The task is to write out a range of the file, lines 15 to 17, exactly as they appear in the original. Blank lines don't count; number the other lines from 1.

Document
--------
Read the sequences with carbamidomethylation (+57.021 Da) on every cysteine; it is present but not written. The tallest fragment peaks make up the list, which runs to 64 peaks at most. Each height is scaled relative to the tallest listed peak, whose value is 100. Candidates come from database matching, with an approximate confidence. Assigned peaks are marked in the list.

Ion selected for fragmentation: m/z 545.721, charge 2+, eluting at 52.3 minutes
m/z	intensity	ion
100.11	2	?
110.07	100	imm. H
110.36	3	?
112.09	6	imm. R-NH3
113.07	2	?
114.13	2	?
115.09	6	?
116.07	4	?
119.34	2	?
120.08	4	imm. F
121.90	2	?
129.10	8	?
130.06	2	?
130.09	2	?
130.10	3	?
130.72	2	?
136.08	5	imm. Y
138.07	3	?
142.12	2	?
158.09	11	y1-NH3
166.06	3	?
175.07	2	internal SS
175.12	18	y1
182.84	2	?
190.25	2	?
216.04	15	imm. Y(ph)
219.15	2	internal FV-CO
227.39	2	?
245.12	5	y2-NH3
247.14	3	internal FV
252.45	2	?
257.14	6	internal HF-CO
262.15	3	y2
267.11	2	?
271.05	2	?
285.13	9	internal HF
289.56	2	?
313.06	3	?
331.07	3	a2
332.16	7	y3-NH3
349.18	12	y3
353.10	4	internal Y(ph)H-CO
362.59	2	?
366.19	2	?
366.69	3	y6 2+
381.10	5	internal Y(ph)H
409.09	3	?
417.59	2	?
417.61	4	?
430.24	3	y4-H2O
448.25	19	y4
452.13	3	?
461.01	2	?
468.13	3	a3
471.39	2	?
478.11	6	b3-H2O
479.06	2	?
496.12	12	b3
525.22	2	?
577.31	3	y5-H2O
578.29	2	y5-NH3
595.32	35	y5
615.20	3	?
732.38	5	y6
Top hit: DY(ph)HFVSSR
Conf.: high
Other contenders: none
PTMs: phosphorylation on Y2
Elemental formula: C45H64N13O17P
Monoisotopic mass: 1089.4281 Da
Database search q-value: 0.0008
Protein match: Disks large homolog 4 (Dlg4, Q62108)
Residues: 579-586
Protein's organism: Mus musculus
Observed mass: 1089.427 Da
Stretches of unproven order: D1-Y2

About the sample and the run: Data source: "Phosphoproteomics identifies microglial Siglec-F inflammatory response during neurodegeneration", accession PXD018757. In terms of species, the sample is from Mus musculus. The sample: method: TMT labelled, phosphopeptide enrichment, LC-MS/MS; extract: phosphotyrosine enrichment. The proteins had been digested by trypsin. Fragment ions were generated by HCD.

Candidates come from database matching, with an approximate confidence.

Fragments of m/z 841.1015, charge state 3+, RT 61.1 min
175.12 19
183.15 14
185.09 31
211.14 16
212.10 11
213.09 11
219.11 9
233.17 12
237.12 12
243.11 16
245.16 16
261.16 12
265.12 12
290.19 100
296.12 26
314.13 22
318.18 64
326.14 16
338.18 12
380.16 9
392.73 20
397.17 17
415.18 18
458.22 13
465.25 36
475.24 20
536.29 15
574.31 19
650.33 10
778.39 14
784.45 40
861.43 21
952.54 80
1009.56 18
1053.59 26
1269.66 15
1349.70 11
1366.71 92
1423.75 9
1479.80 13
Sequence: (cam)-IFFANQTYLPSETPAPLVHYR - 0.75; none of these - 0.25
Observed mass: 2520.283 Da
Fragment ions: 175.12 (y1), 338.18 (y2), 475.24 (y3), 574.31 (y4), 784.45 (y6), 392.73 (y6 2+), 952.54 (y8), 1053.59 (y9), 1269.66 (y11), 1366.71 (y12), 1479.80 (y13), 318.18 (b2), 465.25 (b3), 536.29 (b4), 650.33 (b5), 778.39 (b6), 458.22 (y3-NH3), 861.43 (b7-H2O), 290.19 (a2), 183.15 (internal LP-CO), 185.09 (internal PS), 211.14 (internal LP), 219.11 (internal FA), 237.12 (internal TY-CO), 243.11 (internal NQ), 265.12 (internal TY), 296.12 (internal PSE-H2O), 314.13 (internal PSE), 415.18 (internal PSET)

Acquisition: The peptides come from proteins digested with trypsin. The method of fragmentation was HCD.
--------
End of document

129.10	8	?
130.06	2	?
130.09	2	?